Recently, New Jersey Governor Chris Christie attacked Republican Senator Rand Paul, calling his line of thinking “dangerous,” as Politico reported. Republican congressmen such as Senators Ted Cruz and Mike Lee have made repeated cries to defund Obamacare, an effort which pundit Charles Krauthammer called “really dumb.” These conflicts display a rift among the right-wing side of U.S. politics. To oversimplify the issue, there is a libertarian-leaning “Constitutionalist” side espousing small government, non-intervention abroad, and dismantling of surveillance programs, and an “establishment” side working for bipartisanship, strong military and defense policy, and traditional political success.

This tension has boiled over into mudslinging and namecalling. Many have called Senator Marco Rubio a “RINO” after his support for immigration reform, often dubbed “shamnesty.” Senator John McCain infamously called Senators Rand Paul, Ted Cruz, and Justin Amash “wacko birds” after their filibuster regarding drone policy. There is a struggle for control of the Republican party, along with grumblings of joining the separate Libertarian party out of disgust for the ideological impurity of the GOP.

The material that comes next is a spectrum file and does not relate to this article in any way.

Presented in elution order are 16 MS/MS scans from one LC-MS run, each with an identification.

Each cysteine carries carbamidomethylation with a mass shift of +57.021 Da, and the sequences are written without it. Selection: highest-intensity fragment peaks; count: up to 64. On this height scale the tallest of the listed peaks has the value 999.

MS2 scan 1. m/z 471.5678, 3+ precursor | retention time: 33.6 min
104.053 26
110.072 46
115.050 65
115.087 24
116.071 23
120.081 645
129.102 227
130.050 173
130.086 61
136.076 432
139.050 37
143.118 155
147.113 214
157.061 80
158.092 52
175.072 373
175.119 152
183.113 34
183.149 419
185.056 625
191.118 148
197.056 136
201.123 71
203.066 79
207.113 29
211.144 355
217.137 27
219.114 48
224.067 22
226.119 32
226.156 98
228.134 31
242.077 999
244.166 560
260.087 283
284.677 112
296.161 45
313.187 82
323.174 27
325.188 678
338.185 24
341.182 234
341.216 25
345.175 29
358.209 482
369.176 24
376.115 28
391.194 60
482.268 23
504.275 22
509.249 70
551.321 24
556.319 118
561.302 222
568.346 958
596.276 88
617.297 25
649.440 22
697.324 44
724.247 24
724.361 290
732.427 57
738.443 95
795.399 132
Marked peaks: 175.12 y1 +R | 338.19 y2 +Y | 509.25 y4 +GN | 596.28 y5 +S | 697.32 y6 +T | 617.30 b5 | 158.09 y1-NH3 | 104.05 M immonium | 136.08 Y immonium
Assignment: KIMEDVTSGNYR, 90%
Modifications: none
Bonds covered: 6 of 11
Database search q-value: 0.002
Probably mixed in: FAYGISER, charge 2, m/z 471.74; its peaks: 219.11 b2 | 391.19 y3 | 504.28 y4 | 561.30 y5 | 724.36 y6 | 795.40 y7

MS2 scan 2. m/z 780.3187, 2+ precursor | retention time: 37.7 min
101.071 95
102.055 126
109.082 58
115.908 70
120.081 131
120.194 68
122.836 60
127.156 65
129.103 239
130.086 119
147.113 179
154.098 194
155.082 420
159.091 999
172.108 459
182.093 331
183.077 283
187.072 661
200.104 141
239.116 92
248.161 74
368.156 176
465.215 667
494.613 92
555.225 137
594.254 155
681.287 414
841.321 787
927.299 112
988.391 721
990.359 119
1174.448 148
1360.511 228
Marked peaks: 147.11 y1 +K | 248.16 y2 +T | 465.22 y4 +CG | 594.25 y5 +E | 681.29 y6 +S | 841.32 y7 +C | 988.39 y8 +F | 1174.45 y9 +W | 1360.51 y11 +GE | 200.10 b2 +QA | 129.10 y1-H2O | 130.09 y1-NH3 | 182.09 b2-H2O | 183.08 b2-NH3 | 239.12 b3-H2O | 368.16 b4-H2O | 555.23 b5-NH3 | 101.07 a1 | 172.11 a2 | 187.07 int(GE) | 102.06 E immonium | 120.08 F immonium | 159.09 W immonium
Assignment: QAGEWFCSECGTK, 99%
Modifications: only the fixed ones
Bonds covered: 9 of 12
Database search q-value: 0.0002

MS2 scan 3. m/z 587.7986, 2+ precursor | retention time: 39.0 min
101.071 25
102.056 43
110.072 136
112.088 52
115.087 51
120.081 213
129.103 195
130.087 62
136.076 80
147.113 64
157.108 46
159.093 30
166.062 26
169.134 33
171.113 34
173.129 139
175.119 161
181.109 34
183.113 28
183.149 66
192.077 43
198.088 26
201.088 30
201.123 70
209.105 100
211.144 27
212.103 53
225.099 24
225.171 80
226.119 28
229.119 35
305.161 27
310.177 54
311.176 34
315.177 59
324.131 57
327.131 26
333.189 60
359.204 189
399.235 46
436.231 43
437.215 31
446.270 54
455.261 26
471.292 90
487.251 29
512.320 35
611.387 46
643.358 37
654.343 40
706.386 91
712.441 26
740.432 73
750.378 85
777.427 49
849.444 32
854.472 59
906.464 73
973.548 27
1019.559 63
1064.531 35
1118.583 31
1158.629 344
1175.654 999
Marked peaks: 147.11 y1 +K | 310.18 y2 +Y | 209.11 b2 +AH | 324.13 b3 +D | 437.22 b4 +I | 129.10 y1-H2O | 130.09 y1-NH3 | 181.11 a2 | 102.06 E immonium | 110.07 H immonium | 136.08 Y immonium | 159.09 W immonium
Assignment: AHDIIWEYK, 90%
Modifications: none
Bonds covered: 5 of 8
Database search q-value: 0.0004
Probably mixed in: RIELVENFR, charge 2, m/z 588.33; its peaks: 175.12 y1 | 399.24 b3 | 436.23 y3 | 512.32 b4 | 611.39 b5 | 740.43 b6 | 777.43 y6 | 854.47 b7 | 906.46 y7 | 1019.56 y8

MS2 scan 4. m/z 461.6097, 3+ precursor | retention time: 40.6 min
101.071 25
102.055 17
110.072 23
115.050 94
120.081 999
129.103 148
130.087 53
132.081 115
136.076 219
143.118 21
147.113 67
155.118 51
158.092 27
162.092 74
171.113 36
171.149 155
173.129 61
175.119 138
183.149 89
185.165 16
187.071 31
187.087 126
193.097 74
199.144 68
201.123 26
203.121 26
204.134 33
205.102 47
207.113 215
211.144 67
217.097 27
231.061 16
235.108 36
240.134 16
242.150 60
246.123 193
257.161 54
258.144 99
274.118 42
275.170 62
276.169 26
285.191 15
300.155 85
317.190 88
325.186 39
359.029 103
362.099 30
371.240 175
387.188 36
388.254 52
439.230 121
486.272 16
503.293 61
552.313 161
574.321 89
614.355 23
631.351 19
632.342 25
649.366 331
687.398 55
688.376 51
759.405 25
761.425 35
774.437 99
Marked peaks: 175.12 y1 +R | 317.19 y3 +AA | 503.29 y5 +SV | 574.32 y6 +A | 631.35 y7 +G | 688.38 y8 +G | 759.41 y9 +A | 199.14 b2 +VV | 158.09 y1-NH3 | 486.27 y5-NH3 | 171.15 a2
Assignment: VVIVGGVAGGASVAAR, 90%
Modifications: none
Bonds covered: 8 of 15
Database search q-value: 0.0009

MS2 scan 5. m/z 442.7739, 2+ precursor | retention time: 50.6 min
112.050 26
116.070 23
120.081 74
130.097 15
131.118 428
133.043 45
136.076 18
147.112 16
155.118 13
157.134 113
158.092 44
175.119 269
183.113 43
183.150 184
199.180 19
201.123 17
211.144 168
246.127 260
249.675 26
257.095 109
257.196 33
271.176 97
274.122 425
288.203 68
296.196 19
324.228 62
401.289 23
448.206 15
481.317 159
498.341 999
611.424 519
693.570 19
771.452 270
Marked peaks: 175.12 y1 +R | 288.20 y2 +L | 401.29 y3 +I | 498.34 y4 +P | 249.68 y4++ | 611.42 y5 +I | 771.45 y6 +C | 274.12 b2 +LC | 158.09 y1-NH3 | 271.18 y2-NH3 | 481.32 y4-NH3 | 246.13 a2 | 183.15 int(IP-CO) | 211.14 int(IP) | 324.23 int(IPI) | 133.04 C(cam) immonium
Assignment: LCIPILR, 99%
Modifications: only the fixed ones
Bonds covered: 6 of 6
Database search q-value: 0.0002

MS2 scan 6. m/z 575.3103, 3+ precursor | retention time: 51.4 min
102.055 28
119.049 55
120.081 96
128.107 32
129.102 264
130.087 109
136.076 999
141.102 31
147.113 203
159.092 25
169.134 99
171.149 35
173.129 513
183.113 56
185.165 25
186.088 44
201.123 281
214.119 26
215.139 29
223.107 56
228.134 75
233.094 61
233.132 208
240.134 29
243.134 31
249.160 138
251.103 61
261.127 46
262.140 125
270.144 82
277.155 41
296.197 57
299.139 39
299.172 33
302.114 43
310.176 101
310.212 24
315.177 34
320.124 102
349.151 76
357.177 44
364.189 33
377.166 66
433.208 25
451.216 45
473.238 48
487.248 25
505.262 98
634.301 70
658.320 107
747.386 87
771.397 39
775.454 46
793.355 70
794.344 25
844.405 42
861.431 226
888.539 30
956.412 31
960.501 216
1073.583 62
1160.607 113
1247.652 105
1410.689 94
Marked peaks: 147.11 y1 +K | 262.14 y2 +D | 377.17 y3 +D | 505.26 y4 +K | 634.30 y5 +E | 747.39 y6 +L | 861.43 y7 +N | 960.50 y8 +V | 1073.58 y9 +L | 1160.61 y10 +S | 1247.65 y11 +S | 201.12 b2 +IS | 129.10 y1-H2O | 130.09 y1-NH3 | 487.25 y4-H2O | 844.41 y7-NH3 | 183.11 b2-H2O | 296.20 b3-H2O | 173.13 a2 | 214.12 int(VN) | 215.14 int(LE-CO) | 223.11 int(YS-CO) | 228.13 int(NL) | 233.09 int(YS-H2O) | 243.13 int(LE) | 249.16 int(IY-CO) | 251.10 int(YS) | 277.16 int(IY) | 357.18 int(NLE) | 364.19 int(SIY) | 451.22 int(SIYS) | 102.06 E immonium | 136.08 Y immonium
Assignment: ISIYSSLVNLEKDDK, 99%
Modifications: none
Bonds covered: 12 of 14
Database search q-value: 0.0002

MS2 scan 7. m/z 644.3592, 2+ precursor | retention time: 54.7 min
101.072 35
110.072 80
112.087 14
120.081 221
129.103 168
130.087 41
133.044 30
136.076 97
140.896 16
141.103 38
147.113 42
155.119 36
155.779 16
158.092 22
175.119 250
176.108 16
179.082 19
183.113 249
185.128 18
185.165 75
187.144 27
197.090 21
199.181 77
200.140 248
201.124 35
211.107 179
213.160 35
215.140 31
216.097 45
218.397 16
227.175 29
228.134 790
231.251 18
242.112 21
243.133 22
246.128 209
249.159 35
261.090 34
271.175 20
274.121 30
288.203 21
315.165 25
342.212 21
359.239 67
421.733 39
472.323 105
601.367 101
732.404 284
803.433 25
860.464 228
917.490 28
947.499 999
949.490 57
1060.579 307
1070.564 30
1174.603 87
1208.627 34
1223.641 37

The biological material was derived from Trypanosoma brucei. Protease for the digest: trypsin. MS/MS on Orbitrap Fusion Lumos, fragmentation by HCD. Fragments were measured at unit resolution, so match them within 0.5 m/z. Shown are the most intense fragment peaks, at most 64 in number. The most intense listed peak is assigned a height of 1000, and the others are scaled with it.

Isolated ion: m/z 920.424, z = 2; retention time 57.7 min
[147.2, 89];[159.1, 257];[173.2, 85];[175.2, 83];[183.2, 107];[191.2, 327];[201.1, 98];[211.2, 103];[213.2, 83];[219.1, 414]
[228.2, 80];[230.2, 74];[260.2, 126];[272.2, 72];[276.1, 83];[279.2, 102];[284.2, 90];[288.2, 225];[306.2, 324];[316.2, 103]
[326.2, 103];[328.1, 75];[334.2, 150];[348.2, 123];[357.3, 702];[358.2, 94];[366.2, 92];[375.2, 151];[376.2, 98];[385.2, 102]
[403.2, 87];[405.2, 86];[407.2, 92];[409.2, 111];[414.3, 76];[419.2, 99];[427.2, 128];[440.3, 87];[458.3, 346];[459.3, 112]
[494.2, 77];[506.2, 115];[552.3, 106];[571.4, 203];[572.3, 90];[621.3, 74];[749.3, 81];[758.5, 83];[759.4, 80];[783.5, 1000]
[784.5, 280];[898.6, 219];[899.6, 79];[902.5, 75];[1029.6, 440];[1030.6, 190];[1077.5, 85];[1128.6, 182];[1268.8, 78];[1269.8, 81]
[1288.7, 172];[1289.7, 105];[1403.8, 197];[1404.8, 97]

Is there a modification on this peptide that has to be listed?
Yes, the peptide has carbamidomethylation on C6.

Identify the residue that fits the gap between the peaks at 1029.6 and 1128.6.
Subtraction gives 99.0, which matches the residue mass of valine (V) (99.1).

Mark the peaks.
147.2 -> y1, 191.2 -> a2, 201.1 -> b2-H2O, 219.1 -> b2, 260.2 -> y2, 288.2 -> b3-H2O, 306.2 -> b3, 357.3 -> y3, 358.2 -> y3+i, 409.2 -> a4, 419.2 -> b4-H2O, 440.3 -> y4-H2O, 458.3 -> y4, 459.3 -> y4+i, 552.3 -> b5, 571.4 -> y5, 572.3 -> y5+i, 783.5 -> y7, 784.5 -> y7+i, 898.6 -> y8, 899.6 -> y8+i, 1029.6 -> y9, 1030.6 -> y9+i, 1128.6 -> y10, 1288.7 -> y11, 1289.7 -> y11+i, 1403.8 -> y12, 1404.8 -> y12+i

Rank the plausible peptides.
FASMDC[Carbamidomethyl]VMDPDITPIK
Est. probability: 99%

These arguments miss the point.

If the right makes the battle only about winning elections, it has already lost the war. Even the entire Republican party became “pure,” or was replaced with an ideologically perfect Libertarian party, the fact remains that Barack Obama, a tried-and-true modern liberal, won the last two presidential elections. As long as 51% of people don’t think the Constitution should determine the purpose and actions of government, it doesn’t matter how rigidly everyone else adheres to the Founding Fathers. The right-wing must convert people not from “impure” right to “pure” right, not even from “independent” to right, but from the left to right.

The best way of doing that isn’t clear. It seems likely, however, that education plays a very important role. Public schools and universities are essentially progressive activist mills. Young people leave those places with de facto belief in liberal ideology. Somehow, professors like Anthea Butler, who called God a “white racist,” have to be replaced by teachers who will teach students how to think rationally. When young people are educated, not indoctrinated, then they can be convinced of constitutional, right-wing ideas.

Arguing about proper implementation of social contract theory and constitutional principles will only be relevant to the country as a whole if there is a consensus (or at least a majority) of society believing that the U.S. Constitution lays out the proper role and function of government.

The political battles and problems of today are symptomatic. The cure lies at the fundamental roots of society: the citizens. They must believe that governmental power flows from them and simultaneously have a sound understanding of how that government should work. Only then will our representative system function as it should, with accountability to the people.

Political battles are still important. At this point in U.S. political history, though, they serve only to stem the tide of a wrongful ideology. The people must start thinking differently if the country is going to change for the better.